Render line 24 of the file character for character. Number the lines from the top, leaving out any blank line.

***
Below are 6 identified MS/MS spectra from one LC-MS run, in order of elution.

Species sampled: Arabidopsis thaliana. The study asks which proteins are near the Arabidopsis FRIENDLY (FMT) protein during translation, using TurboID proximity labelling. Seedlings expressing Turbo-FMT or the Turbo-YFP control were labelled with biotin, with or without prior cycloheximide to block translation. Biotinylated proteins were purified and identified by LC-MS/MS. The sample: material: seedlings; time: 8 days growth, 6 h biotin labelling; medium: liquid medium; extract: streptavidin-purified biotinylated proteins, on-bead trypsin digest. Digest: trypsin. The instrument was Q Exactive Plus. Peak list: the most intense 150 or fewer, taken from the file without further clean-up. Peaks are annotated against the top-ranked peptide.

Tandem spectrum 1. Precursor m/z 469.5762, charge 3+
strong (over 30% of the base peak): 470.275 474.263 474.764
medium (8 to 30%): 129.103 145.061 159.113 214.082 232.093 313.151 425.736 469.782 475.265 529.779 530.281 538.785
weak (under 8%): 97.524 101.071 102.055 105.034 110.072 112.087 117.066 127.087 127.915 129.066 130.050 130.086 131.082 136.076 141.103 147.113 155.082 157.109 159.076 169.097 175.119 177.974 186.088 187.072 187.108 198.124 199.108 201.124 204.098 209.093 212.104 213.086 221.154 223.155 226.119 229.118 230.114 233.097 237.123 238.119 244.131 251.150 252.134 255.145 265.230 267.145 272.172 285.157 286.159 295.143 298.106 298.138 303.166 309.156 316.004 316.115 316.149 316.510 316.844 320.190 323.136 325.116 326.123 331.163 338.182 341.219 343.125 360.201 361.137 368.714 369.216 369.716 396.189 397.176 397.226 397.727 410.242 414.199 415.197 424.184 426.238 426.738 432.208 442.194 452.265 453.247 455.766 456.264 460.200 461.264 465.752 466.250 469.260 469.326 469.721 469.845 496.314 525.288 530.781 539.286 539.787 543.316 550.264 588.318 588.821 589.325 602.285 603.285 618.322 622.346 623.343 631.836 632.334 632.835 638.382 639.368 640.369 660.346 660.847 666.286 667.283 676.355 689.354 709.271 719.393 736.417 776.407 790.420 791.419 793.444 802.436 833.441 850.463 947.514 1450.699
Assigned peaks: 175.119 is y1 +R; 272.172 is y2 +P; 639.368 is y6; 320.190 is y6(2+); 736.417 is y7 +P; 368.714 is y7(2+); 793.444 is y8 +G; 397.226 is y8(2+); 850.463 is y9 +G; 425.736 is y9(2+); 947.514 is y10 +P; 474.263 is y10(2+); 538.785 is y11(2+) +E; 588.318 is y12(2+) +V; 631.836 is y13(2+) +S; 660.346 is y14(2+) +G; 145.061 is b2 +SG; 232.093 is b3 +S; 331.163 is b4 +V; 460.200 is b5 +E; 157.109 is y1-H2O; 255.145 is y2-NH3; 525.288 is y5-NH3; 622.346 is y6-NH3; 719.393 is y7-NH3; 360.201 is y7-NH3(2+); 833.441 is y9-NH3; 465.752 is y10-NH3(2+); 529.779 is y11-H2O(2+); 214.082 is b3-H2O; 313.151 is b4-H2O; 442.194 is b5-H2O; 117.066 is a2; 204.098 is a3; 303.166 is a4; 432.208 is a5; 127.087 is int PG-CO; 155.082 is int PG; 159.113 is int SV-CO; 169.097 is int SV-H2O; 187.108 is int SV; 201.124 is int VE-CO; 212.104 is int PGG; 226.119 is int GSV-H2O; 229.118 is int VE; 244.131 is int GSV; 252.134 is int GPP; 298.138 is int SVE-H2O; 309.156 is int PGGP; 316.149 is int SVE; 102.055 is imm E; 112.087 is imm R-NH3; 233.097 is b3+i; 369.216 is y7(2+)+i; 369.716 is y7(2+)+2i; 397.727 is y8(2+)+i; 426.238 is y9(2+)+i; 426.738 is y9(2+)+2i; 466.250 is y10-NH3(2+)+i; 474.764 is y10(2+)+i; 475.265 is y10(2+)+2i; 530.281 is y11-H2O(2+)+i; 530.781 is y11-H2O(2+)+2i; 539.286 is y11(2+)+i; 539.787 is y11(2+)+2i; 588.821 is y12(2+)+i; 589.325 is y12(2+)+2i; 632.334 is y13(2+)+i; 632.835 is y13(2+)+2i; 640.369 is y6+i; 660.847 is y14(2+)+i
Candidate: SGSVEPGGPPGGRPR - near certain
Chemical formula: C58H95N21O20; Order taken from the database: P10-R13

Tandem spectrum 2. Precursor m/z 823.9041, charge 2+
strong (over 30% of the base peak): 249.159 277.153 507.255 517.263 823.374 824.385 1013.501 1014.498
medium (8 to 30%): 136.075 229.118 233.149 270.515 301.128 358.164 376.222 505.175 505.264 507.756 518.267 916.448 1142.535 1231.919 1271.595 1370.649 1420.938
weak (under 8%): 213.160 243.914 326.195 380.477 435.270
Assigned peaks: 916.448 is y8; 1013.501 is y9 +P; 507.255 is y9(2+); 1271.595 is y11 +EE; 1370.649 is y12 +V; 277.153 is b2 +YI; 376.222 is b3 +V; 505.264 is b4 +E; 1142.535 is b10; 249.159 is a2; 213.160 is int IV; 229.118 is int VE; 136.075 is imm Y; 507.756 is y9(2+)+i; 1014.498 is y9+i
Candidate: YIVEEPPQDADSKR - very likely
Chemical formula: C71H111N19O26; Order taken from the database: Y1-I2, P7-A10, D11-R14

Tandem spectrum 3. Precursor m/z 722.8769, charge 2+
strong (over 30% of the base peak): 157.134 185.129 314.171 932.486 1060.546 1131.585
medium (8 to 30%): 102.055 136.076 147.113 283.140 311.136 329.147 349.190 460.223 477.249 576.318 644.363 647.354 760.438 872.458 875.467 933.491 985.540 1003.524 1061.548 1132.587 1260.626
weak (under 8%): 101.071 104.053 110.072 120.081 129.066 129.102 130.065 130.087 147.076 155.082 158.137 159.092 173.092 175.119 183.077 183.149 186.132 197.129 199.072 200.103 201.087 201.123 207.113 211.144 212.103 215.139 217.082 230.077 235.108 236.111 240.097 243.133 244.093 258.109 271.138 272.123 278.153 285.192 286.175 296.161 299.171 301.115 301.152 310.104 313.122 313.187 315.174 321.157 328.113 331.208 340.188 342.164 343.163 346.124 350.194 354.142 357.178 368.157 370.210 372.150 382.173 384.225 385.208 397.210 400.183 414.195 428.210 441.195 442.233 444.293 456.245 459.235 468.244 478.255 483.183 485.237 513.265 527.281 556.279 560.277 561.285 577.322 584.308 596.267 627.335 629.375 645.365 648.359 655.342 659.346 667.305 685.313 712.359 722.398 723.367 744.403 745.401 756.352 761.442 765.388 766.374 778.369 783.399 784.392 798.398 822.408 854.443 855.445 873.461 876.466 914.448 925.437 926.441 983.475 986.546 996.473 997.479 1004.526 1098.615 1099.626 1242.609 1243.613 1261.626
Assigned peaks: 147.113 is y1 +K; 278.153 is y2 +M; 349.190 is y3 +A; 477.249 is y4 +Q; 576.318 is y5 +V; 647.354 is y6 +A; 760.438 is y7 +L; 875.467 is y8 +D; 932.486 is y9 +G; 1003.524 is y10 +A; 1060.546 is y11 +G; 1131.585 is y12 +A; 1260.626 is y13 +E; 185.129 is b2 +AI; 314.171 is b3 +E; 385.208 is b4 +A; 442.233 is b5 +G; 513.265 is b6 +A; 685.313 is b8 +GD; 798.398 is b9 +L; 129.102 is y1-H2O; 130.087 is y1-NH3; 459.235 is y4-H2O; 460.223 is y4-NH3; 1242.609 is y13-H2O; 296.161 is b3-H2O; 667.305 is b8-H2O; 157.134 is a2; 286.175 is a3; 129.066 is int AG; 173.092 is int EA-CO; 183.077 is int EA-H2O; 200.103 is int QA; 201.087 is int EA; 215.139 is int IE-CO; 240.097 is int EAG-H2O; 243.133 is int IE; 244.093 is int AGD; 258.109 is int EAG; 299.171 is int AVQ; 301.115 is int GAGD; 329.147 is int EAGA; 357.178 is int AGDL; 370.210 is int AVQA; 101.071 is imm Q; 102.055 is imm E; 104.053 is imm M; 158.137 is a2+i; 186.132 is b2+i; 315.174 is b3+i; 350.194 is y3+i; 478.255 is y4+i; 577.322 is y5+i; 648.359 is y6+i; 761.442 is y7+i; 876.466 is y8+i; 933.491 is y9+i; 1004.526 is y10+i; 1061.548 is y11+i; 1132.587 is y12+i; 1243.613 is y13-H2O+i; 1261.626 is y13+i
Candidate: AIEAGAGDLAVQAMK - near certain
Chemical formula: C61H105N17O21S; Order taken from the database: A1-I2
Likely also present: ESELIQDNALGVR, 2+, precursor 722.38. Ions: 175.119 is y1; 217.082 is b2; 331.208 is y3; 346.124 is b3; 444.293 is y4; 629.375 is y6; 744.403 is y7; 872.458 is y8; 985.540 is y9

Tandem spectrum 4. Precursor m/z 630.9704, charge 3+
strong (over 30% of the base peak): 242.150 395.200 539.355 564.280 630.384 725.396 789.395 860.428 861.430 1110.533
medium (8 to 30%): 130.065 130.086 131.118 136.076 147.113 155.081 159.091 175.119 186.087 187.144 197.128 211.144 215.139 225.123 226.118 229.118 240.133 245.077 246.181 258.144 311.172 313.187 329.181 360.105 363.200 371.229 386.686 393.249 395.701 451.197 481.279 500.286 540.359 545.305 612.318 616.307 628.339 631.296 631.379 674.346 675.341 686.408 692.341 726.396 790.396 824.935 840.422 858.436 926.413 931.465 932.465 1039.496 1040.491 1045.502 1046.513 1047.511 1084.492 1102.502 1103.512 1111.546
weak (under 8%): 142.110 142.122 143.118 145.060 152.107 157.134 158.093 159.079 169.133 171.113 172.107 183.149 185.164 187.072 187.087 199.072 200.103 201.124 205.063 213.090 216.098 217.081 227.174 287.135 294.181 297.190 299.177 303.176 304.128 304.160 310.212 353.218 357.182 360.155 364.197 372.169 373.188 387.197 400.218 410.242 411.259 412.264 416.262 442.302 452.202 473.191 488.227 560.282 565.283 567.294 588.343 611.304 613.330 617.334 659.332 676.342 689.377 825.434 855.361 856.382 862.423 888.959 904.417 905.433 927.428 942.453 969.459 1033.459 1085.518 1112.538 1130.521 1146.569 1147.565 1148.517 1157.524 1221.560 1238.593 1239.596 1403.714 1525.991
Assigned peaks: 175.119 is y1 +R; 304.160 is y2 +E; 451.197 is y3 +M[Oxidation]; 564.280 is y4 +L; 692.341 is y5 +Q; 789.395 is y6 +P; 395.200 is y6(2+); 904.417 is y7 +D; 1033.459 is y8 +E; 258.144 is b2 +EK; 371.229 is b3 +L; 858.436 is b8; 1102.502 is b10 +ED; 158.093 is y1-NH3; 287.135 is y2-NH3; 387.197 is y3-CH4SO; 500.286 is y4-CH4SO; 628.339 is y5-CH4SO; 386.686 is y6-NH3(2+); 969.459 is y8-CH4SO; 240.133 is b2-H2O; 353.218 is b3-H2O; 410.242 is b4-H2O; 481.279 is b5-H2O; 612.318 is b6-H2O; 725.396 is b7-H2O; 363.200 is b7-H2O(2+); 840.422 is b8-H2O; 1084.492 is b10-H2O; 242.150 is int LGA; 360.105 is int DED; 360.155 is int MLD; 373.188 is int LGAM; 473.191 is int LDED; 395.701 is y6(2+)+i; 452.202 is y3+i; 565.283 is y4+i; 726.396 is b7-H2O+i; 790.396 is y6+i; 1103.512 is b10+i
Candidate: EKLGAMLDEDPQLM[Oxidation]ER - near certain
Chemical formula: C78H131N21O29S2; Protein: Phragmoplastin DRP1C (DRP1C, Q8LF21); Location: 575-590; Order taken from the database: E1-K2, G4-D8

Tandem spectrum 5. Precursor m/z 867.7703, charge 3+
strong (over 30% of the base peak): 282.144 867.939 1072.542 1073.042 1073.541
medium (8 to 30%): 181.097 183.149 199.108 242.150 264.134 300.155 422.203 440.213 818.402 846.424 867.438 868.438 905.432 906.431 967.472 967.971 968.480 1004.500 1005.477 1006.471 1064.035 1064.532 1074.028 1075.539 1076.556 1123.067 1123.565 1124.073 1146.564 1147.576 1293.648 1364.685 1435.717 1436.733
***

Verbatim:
Likely also present: ESELIQDNALGVR, 2+, precursor 722.38. Ions: 175.119 is y1; 217.082 is b2; 331.208 is y3; 346.124 is b3; 444.293 is y4; 629.375 is y6; 744.403 is y7; 872.458 is y8; 985.540 is y9